Coronavirus: SA citizens with 'high temperatures' left in China as 146 return home

Rescued South Africans happy to be back

15 March 2020 - 00:04 By GRAEME HOSKEN

Amy Pittaway was on board the airbus A340-600 carrying South Africans coming from Wuhan, China on March 14 2020. The mission saw at least 114 South Africans repatriated from the coronavirus epicentre back home. Pittaway takes us along her journey from Wuhan back to South Africa. Subscribe to MultimediaLIVE here: https://www.youtube.com/user/TimesLive Comment Moderation Policy: https://www.timeslive.co.za/comments/

It was the voice of South African Airways pilot, Capt Vusi Khumalo, over the intercom welcoming his 146 passengers on flight ZS-SND that prompted screams of euphoria throughout the aircraft.

"The flying time to Johannesburg will be approximately 14 hours. We welcome all of you on board," Khumalo said. "Please take your seats and relax."

But four South Africans were not allowed on the plane - they were turned away because Chinese officials found they had high temperatures.

"It was terrible to leave them behind but there was nothing we could do," said a member of the rescue team. "It is really sad. They are being monitored by the Chinese authorities."

The Airbus touched down at Polokwane International Airport at 10.45am yesterday.

"While we were confident about this mission, you are always nervous. We had such a limited time. Everything had to go right at exactly the right time," the team member said. "We were granted eight hours on the ground at the airport and then we had to leave. Fortunately it was a smooth operation."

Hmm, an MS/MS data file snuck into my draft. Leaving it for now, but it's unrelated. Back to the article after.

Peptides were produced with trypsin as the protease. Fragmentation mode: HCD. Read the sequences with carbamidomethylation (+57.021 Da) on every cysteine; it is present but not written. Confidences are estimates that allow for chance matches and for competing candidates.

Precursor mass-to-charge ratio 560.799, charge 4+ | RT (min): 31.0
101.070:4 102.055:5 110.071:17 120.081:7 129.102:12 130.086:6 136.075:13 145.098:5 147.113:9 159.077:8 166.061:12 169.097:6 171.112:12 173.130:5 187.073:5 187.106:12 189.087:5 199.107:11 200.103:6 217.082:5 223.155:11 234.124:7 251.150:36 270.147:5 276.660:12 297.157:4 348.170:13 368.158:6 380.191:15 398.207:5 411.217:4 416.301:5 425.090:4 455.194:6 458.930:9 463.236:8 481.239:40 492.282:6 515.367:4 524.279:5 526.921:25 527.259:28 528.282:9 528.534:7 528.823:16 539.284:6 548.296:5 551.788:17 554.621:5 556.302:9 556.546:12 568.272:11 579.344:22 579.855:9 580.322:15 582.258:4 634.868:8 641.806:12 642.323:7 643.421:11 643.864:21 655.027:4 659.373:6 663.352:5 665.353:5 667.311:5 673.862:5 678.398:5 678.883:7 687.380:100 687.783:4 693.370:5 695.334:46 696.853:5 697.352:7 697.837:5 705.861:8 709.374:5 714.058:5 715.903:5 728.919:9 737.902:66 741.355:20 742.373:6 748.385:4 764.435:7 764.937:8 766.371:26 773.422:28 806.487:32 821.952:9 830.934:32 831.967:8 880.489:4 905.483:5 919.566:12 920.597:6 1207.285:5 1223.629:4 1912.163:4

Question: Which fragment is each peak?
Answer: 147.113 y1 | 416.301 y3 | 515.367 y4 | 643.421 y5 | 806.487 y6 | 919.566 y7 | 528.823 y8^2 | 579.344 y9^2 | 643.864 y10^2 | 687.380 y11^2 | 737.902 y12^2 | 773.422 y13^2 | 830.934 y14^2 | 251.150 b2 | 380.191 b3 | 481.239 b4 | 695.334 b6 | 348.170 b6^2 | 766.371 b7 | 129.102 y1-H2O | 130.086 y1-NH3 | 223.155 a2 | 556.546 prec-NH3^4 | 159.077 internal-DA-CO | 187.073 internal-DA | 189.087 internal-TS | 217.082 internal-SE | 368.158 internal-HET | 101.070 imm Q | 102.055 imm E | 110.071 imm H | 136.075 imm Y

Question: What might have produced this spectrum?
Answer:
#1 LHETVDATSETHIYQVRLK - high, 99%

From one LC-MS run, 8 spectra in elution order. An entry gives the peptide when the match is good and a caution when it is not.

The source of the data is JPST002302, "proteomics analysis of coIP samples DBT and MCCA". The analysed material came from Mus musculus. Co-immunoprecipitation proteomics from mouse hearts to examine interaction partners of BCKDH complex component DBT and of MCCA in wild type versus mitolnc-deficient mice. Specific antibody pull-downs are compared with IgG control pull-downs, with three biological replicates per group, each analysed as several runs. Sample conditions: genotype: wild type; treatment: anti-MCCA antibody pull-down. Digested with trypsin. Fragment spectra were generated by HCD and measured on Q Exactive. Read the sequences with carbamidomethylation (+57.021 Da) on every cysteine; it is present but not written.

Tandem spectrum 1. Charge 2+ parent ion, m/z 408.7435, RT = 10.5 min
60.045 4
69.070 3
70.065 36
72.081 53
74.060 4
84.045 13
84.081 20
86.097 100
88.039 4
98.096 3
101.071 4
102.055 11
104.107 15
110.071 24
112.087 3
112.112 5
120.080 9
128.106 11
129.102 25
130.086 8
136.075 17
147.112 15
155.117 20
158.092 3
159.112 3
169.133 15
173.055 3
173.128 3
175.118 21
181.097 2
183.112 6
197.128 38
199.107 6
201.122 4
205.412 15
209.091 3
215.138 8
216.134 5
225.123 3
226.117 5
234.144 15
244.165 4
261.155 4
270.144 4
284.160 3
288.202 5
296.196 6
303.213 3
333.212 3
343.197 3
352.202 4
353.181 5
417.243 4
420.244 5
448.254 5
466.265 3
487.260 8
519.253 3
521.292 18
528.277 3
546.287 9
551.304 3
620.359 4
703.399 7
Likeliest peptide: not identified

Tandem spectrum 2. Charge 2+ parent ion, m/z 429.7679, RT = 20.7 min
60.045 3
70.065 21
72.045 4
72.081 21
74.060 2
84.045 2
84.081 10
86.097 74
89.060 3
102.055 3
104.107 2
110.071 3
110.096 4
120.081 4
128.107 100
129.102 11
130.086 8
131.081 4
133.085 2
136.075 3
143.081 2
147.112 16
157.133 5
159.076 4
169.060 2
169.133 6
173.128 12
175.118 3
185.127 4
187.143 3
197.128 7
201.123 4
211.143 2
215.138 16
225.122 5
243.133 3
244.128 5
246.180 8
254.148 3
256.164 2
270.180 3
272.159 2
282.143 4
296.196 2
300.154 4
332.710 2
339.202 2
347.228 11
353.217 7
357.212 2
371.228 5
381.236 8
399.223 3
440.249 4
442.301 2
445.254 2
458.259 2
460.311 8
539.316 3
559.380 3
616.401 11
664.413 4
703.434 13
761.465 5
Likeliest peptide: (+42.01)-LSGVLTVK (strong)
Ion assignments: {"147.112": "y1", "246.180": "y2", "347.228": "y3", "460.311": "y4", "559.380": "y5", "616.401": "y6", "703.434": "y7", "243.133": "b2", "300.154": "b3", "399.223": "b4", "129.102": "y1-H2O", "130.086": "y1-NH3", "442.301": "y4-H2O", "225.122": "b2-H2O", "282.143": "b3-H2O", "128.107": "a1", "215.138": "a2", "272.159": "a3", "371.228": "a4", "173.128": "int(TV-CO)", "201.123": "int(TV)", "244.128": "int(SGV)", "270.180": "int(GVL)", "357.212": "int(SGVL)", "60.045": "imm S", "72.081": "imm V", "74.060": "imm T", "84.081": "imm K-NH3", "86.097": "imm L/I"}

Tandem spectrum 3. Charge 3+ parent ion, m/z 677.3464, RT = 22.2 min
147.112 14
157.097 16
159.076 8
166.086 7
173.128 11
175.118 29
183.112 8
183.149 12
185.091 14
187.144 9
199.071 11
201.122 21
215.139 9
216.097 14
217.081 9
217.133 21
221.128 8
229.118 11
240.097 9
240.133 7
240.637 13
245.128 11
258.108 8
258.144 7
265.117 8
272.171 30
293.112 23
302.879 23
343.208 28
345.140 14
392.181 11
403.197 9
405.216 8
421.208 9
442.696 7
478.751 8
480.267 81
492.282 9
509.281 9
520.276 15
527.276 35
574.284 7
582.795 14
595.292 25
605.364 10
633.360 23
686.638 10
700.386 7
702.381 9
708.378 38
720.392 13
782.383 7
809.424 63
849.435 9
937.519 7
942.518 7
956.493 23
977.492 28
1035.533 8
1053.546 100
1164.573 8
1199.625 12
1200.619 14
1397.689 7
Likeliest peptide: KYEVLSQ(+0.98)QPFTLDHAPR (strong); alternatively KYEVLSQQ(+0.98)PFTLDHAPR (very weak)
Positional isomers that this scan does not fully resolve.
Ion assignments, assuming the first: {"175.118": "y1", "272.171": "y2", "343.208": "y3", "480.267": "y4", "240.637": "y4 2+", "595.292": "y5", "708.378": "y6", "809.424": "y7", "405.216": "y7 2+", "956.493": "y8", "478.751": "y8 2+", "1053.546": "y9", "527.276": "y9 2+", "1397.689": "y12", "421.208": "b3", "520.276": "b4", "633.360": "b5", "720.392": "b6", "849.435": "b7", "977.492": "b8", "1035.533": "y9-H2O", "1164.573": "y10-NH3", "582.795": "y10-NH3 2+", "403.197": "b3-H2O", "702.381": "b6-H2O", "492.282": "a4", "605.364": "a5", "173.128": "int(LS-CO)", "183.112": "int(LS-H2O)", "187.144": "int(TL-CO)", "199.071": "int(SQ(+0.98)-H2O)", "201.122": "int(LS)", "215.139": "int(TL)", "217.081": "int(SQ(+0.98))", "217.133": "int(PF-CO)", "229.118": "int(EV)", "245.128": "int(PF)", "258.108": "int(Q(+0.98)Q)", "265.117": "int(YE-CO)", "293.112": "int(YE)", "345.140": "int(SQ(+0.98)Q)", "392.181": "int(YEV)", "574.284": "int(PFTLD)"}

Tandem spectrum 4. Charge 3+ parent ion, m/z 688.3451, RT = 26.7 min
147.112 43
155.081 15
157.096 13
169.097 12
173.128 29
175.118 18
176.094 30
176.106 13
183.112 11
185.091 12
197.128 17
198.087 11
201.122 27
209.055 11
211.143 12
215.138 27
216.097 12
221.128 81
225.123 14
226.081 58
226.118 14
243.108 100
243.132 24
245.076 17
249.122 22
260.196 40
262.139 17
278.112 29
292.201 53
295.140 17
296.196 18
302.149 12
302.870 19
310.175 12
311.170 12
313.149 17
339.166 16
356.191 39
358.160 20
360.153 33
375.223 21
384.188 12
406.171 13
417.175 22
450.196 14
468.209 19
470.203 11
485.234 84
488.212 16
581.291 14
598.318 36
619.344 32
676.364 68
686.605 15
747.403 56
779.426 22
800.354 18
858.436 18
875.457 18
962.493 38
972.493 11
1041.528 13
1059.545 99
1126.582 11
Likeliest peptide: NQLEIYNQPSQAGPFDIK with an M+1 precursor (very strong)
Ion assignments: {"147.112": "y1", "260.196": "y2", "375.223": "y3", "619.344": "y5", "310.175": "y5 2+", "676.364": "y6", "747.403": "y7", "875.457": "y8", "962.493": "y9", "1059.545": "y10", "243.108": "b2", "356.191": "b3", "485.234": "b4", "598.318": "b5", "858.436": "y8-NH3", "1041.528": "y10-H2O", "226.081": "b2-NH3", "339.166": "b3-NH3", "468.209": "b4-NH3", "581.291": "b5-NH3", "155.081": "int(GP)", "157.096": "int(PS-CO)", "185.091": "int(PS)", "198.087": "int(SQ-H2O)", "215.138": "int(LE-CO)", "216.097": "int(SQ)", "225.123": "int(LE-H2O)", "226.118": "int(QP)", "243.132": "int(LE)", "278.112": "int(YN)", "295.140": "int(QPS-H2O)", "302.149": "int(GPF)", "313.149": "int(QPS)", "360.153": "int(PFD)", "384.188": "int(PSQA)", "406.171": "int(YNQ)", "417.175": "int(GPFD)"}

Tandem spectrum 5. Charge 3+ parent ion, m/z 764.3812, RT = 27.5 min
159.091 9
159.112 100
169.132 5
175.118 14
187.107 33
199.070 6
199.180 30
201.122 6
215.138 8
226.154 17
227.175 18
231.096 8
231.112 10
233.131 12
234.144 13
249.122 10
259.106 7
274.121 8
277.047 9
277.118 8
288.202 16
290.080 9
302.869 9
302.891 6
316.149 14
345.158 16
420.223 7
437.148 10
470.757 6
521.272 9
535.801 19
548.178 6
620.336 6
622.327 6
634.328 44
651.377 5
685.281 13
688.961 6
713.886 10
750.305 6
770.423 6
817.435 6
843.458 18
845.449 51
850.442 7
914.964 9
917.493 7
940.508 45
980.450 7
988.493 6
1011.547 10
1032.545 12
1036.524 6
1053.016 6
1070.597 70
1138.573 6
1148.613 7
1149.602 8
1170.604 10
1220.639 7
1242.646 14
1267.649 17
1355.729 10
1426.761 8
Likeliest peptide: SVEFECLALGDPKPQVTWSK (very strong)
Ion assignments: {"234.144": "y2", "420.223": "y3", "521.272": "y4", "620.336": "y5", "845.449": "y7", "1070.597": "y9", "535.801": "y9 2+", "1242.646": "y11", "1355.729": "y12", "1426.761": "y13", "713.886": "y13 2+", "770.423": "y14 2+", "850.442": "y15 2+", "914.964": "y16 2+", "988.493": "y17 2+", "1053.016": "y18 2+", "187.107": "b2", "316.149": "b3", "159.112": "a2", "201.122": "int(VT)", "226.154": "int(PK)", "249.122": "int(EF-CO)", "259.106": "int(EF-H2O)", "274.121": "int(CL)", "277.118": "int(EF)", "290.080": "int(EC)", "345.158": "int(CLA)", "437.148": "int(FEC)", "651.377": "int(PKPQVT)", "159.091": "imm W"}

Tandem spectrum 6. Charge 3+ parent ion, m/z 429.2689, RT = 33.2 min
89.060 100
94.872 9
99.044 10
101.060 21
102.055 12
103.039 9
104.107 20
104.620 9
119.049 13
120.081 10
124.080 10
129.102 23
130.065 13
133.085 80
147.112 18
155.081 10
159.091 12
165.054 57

Coronavirus cases in SA.
Coronavirus cases in SA.
Image: Nolo Moima/Deepika Naidoo

The team member said one of the passengers hugged him and burst into tears. "All could she say was, 'please take me home'. When the captain's voice came over the intercom there was no stopping the passengers. They cheered and smiled. It was a beautiful moment."

Capetonian Amy Pittaway said it was amazing to be back. "We were so nervous. The nerves throughout the wait have been building. But it evaporated once we got on the road to the airport. A bus organised by the South African government picked us up at our apartment. We had one roadblock, but went through it within two minutes. Everything just flowed."

Pittaway said the flight home had been incredible. "I always thought soldiers were really stiff and serious, but they were amazing. They had us in stitches with jokes and stories."

Another rescue team member said the first person onto the aircraft was a little girl.

"It was the most amazing moment ever. She was walking with her mom. When they were about 20m away she looked at her mom, looked at us, looked at her mom and then ran full speed to us, laughing and screaming with joy. She gave us moerse big hugs."

As the plane taxied to the holding area in Polokwane, military and department of health medical specialists and ground crew in bio-hazmat suits approached the aircraft.

Moments later, the passengers emerged, many high-fiving each other and taking selfies with the South African flag.

Gloria Dlamini beamed as police sirens escorted the passengers in buses to their quarantine site.

"Ke nako," she said. "They are home. These are our brothers and sisters. Anyone who says they must go home must voetsek themselves. Our brothers and sisters must know that they can relax and must not forget that we love them."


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